When commanded ON, the ECM will determine what cylinder is firing, and begin deactivation on the next closest DoD cylinder in firing order sequence. The Gen IV engine has a firing order of 1-8-7-2-6-5-4-3. If cylinder number 1 is on its combustion event when DoD is commanded ON, the next cylinder in the firing order sequence that can be deactivated is cylinder number 7. If cylinder number 5 is on its combustion event when DoD is commanded ON, then the next cylinder in the firing order sequence that can be deactivated is cylinder number 4.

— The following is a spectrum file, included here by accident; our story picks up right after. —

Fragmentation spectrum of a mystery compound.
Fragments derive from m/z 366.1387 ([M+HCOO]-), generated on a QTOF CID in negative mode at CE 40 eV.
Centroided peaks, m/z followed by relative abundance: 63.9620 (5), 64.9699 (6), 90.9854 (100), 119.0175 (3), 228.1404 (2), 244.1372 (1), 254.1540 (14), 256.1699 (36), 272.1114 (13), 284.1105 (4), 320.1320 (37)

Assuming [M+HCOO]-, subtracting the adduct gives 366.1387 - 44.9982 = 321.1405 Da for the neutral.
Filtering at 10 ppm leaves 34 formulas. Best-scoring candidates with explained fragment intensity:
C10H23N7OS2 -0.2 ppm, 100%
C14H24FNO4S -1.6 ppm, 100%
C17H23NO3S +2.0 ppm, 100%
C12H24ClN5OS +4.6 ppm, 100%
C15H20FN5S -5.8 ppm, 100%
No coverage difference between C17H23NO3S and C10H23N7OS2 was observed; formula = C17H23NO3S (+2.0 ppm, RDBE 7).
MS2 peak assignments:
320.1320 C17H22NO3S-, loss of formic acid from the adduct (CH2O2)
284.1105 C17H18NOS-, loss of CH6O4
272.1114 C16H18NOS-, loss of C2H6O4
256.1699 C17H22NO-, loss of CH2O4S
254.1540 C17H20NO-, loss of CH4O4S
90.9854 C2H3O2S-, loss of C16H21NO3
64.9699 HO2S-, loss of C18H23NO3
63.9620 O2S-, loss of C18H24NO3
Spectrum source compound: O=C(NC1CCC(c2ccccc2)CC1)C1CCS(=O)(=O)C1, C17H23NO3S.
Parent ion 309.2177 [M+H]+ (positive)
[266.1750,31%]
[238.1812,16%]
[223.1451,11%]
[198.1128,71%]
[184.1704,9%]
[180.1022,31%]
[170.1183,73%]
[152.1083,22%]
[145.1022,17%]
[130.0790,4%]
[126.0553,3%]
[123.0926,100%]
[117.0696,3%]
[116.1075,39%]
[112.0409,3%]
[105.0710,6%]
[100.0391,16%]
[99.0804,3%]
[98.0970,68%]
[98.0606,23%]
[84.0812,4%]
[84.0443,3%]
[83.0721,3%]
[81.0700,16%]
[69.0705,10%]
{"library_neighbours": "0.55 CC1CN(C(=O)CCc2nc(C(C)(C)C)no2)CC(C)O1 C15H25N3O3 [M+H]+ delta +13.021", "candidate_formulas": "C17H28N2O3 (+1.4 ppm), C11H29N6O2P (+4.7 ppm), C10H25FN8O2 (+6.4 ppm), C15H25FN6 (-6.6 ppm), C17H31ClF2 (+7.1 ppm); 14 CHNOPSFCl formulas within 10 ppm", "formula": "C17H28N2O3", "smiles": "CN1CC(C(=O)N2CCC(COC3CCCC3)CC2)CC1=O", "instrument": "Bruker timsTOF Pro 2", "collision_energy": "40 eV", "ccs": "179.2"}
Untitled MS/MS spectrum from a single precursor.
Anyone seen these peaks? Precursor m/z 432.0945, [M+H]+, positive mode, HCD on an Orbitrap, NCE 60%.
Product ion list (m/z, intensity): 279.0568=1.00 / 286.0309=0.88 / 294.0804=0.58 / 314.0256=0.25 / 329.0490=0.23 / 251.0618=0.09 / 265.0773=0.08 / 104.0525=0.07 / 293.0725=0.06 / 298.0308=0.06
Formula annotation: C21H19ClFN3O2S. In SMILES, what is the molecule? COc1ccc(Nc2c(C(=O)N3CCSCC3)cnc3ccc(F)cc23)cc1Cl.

Cylinder deactivation is accomplished by not allowing the intake and exhaust valves to open on the selected cylinders by using special valve lifters. The deactivation lifters contain spring loaded locking pins that connect the internal pin housing of the lifter to the outer housing. The pin housing contains the lifter plunger and pushrod seat which interfaces with the pushrod. The outer housing contacts the camshaft lobe through a roller. During V8 mode, the locking pins are pushed outward by spring force, locking the pin housing and outer housing together causing the lifter to function as a normal lifter. When V4 mode is commanded ON, the locking pins are pushed inward with engine oil pressure directed from the valve lifter oil manifold (VLOM) assembly solenoids. When the lifter pin housing is unlocked from the outer housing, the internal pin housing will remain stationary, while the outer housing will move with the profile of the camshaft lobe, which results in the valve remaining closed. One VLOM solenoid controls both the intake and exhaust valves for each deactivating cylinder. There are 2 distinct oil passages going to each DoD lifter bore, one for the hydraulic lash-adjusting feature of the lifter, and one for controlling the locking pins used for cylinder deactivation.